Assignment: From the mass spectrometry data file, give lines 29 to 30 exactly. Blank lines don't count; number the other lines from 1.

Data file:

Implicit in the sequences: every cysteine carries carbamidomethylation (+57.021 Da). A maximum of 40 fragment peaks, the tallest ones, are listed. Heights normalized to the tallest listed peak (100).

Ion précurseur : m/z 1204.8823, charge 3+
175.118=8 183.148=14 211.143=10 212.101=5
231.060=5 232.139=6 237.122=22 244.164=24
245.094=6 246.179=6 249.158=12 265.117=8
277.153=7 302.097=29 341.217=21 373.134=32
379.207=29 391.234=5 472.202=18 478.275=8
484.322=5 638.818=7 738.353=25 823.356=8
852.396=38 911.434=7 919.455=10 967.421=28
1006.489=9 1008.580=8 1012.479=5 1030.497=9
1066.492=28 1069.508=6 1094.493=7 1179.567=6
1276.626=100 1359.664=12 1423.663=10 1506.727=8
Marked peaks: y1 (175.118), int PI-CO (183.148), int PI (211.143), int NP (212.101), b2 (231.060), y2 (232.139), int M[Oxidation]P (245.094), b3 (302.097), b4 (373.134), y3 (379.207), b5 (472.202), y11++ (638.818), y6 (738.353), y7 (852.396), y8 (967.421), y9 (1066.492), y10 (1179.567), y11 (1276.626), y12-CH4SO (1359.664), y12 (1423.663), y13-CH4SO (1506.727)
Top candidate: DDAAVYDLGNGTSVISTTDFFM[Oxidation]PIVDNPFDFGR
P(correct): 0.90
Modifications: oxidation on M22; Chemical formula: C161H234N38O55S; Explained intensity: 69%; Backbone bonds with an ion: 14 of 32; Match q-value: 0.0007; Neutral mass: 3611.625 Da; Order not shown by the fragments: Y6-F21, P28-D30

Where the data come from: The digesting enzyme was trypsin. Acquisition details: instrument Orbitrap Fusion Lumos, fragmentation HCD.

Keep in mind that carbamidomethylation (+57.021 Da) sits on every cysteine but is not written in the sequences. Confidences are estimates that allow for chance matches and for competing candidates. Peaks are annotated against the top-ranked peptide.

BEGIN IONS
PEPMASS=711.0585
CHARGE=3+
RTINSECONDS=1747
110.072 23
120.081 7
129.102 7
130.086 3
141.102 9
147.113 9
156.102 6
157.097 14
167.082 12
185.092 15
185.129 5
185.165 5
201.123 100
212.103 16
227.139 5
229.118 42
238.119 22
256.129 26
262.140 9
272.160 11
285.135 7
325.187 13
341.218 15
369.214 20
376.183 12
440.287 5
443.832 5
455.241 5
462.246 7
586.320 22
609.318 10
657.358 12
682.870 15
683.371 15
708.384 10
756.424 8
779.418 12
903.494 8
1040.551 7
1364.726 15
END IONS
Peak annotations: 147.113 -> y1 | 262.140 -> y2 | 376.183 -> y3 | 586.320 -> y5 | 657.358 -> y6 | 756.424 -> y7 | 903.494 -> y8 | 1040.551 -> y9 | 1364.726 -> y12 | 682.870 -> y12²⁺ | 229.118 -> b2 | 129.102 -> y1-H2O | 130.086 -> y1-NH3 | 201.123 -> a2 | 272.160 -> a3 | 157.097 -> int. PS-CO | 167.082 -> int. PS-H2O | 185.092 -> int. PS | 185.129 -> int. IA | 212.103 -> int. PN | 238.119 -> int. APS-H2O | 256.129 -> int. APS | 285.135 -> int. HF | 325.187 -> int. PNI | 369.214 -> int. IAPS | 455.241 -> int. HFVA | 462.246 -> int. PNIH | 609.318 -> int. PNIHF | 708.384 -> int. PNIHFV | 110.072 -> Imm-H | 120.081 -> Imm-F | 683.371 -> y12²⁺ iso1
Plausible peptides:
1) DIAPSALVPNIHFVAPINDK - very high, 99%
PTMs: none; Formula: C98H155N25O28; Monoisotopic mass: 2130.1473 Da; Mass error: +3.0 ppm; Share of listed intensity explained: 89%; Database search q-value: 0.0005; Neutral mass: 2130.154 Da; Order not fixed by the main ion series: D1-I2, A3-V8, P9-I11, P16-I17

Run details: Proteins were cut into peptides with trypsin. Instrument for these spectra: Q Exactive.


156.102 6
157.097 14